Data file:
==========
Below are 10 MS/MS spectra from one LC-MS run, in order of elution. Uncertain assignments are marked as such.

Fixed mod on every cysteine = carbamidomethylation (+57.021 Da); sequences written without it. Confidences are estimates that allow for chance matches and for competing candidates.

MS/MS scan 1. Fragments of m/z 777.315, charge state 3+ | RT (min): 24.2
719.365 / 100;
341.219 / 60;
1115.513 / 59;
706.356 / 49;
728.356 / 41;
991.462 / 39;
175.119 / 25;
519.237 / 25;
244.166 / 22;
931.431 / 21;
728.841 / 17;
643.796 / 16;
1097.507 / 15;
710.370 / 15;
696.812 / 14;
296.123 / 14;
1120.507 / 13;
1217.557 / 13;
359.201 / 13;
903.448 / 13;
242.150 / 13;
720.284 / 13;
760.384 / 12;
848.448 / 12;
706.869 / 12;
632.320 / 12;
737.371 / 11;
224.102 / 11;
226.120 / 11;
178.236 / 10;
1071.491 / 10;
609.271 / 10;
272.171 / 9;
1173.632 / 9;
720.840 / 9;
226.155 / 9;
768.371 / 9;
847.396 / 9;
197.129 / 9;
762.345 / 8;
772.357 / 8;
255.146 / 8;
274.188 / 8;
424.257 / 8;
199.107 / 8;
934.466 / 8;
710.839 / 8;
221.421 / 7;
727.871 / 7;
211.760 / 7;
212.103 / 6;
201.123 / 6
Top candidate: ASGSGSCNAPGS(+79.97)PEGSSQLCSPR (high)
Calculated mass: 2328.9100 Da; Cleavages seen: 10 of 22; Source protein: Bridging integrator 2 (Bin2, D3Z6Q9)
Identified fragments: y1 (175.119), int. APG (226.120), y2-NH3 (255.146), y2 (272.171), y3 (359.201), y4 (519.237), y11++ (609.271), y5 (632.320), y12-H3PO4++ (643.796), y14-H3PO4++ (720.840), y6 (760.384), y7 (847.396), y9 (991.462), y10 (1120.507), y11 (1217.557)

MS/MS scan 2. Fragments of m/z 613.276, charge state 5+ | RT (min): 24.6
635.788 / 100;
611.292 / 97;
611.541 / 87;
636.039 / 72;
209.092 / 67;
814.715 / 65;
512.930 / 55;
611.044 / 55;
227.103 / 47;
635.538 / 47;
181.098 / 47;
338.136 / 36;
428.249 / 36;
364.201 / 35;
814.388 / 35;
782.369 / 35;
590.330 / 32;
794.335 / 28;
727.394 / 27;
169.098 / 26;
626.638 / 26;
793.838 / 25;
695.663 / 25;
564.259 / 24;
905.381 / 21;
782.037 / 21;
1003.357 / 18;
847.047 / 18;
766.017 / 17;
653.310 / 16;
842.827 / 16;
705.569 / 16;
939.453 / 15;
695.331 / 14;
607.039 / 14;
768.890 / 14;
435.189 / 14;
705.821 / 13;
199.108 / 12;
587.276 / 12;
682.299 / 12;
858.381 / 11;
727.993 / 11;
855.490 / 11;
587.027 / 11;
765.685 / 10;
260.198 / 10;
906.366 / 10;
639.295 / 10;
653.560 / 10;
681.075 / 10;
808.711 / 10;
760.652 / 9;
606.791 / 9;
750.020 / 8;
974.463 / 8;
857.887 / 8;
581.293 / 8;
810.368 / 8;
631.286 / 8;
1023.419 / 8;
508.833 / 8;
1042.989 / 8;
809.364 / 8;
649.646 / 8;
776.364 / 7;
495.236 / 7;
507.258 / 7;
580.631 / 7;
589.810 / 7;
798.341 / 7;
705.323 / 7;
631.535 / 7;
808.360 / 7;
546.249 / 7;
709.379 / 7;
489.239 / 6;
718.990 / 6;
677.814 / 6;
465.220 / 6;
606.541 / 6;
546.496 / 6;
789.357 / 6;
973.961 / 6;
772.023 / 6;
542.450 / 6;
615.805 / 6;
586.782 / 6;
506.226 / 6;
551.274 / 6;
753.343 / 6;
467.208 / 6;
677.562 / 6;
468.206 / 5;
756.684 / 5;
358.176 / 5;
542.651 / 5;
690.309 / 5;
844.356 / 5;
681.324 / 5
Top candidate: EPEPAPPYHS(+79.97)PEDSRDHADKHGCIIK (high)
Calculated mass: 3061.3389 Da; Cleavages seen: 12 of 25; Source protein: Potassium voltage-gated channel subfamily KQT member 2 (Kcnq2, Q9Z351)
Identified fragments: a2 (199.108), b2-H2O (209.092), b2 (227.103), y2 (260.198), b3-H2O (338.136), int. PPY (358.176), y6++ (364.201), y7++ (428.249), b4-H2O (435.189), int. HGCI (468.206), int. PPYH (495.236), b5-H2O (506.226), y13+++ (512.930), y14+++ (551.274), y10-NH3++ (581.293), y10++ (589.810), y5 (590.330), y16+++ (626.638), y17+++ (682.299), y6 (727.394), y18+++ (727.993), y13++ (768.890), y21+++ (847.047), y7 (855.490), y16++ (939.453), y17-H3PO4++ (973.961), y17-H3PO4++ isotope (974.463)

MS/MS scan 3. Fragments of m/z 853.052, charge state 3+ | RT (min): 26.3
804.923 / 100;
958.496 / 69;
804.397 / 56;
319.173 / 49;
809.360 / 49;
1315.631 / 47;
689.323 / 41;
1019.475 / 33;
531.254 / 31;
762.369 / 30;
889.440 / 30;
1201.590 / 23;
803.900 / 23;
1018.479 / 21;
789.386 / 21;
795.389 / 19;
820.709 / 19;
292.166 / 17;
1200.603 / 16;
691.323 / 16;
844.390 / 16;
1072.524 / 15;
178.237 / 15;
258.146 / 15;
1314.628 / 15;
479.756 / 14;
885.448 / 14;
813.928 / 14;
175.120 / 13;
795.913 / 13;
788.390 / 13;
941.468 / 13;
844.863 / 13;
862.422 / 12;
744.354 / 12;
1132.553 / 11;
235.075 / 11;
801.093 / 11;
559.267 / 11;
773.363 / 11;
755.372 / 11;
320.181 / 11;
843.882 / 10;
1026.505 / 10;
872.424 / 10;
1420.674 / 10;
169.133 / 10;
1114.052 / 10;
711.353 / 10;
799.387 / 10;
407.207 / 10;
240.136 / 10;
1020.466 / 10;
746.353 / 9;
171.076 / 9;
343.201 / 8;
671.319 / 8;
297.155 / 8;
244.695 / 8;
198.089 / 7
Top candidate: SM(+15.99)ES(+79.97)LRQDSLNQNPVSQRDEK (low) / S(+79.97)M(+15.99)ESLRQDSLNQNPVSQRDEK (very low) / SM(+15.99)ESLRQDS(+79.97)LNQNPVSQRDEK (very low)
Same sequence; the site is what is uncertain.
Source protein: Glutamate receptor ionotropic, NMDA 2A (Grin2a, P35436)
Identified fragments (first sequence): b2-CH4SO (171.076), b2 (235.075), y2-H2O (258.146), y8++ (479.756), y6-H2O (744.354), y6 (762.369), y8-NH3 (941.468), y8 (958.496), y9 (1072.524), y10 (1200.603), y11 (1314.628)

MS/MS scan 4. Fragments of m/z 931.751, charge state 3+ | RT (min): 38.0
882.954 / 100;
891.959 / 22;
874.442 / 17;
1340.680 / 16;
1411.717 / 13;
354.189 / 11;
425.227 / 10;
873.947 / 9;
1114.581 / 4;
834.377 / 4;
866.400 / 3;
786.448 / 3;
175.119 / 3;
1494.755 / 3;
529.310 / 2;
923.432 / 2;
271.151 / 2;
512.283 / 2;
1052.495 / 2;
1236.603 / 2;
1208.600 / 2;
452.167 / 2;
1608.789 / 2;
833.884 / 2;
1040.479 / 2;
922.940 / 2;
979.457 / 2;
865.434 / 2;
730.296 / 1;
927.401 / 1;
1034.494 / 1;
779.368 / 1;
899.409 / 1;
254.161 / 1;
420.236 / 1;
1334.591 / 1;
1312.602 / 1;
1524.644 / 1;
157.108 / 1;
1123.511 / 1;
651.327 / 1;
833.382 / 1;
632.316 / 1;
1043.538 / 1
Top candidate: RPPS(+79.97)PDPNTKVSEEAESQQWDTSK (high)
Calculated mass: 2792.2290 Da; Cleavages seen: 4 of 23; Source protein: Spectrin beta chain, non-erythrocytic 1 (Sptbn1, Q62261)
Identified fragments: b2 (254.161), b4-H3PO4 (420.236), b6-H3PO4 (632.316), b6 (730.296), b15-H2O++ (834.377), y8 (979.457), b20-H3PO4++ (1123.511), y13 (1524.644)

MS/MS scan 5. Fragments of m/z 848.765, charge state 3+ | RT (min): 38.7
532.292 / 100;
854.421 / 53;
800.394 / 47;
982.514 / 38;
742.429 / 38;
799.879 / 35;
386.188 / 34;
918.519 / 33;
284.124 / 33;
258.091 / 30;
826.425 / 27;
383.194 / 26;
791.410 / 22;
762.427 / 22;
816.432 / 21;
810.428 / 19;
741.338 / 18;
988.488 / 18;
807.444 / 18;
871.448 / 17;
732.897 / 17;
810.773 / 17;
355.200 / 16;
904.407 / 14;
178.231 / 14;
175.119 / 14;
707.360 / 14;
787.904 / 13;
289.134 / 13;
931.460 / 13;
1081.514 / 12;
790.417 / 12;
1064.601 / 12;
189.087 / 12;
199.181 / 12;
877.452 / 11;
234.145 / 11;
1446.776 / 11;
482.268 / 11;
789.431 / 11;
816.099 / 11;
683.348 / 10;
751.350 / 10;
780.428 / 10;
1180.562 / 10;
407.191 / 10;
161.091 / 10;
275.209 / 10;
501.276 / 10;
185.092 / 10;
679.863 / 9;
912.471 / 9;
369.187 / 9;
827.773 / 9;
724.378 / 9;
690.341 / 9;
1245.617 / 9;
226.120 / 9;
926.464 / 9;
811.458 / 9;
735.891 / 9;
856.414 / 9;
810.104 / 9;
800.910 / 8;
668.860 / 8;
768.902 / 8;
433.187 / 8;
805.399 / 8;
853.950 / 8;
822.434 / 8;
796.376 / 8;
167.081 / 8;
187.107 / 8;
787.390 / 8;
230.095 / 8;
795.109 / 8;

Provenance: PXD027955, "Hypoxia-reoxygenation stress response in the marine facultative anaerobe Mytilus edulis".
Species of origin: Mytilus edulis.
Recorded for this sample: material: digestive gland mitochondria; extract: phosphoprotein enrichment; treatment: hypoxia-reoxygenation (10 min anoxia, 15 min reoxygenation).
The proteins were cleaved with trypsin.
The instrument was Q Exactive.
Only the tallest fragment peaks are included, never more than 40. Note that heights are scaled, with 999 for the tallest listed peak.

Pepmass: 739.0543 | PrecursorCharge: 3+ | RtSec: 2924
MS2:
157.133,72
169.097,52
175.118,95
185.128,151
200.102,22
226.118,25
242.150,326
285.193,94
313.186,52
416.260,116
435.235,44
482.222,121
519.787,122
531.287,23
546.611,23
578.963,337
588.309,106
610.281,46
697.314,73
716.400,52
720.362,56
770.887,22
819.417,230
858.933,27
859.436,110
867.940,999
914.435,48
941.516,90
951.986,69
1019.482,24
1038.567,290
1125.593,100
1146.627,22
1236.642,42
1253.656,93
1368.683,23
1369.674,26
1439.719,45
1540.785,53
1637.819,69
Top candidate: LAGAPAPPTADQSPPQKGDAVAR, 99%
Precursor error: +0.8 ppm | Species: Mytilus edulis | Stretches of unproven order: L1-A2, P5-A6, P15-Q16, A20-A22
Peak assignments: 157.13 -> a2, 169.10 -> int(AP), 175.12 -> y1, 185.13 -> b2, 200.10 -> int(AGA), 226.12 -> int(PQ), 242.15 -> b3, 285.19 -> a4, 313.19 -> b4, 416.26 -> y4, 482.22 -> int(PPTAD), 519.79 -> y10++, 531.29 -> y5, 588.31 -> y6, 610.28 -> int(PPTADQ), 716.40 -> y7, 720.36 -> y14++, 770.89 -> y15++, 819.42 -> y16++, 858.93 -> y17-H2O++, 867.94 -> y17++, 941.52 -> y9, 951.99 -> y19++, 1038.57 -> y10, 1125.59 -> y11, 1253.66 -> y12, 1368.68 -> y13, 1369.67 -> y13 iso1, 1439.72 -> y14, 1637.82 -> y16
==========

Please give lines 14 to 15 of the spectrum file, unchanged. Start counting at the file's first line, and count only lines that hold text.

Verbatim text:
728.841 / 17;
643.796 / 16;